A student-run resource for reliable reports on the latest law and technology news

By Evan Kubota

The JOLT Digest is proud to reintroduce the Flash Digest! Flash Digest posts will provide brief summaries of recent news and developments in law and technology, along with links to more in-depth discussions. Flash Digest will allow us to expand our coverage to legal issues that have not yet reached the courts or passed through Congress, but that will likely be of interest to our readers. We have posted Flash Digests in the past, but we hope to make them a more regular occurrence. We hope you find Flash Digest interesting and informative!

- The Digest Staff Editors

Congress Holds Hearing on Digital Piracy

Losses from piracy of copyrighted movies and music amount to $20 billion each year, industry executives and House members asserted at a Congressional field hearing in Los Angeles on Monday. The New York Times describes the panel as recounting “what appeared to be a largely failed effort to stem the illegal sale of copyrighted material in an increasingly wired world.”

Associated Press Declares Policy of Protecting its Content from “Misappropriation”

As reported in the New York Times, the Associated Press has declared it will pursue “misappropriation” and infringement claims against those who do not obtain permission before using its headlines and content. Ars Technica explains that misappropriation, a doctrine developed by the Supreme Court in the 1918 case of International News Service v. Associated Press, effectively grants a short-term monopoly over “hot news” to agencies. Now, more than ninety years later, AP is suing competitor All Headline on a misappropriation theory, alleging that All Headline exploits AP’s stories by rewriting and publishing them without doing its own reporting. The case, Associated Press v. All Headline, is pending in the Southern District of New York.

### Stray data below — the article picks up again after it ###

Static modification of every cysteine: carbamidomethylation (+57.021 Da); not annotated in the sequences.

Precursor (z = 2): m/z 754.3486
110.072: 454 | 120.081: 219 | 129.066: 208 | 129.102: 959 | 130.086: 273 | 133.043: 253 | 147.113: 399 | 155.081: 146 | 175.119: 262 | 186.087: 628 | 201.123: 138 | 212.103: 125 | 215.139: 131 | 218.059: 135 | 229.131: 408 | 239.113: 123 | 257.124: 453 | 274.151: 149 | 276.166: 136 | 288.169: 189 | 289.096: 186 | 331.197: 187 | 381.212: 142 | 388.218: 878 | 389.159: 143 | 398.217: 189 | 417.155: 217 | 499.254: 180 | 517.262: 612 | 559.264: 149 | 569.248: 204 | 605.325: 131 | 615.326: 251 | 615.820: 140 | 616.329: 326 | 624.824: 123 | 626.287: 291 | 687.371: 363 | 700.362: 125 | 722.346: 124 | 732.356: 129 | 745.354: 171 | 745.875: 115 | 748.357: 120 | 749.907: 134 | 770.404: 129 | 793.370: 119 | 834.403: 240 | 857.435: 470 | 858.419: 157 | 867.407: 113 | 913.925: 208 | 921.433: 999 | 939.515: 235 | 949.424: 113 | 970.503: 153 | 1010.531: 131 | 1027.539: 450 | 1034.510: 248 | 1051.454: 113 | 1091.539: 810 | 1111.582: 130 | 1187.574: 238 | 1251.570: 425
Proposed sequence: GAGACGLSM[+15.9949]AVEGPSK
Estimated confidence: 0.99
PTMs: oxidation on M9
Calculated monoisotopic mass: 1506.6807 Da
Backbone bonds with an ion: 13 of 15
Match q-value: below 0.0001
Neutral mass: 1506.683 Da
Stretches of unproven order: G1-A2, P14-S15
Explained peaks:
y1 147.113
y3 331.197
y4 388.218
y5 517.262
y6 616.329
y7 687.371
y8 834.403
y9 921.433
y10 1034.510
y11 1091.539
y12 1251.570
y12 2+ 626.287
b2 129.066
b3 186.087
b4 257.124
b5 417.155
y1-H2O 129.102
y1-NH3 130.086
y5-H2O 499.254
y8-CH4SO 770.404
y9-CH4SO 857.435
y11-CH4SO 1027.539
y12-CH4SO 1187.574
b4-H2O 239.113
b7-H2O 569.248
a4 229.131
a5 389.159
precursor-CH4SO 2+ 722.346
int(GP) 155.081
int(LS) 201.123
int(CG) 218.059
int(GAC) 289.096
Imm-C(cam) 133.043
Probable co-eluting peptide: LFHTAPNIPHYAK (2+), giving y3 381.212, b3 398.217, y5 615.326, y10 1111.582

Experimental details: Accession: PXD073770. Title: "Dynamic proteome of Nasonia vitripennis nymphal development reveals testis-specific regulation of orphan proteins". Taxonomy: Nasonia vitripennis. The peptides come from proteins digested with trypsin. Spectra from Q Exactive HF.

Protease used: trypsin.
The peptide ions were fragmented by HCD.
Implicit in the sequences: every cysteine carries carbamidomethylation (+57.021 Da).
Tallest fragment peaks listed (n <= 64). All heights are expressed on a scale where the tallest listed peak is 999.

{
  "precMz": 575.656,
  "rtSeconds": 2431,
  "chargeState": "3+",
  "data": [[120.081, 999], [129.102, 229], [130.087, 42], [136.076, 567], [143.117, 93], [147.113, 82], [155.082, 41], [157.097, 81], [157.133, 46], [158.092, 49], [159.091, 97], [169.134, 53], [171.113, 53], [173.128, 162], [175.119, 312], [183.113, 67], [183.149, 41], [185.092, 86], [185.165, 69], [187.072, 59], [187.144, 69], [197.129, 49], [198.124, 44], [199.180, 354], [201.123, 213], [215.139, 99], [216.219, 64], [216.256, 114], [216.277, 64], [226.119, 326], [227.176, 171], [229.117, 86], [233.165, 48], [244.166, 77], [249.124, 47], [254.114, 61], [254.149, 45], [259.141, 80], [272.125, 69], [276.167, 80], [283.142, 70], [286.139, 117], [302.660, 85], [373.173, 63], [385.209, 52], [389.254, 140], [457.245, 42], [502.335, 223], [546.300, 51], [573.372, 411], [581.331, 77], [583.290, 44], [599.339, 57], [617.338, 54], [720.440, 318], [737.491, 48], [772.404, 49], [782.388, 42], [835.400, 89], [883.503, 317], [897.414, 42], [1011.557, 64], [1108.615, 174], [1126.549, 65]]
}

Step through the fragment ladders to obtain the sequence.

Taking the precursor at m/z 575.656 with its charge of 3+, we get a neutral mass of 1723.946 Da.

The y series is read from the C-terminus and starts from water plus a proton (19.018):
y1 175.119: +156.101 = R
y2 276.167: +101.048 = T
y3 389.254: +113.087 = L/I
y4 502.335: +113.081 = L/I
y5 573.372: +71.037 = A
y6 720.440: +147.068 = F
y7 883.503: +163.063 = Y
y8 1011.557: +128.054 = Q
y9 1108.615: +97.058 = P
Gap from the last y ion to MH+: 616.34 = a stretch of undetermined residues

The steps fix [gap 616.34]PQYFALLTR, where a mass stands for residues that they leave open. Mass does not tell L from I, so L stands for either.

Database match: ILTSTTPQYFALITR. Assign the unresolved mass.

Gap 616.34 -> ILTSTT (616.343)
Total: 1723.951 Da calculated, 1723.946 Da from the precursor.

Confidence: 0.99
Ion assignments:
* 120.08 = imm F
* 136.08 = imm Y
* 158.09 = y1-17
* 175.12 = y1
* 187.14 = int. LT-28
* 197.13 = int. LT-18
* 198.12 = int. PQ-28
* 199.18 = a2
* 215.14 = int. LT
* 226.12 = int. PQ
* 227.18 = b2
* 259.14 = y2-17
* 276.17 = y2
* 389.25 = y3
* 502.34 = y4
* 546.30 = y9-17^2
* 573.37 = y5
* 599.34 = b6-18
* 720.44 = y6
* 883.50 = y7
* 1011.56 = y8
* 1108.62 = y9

Proposed Legislation Would Authorize the President to Declare “Cybersecurity Emergency” and Close Portions of the Internet

The Cybersecurity Act of 2009, a bill proposed by Senators Rockefeller (D-W.Va.) and Snowe (R-Maine) last Wednesday, states that the President may “declare a cybersecurity emergency and order the limitation or shutdown of Internet traffic to and from any compromised Federal government or United States critical infrastructure information system or network.” The Act also requires the President to designate an agency to coordinate the “response and restoration” of any such network affected by a “cybersecurity emergency declaration.” In a statement, Senator Snowe called the legislation necessary to avoid risking a “cyber-Katrina.” Mother Jones reports that advocacy groups, including the Electronic Frontier Foundation, have raised concerns about the proposed legislation’s effect on Internet users’ privacy rights.

Posted On Apr - 8 - 2009 Comments Off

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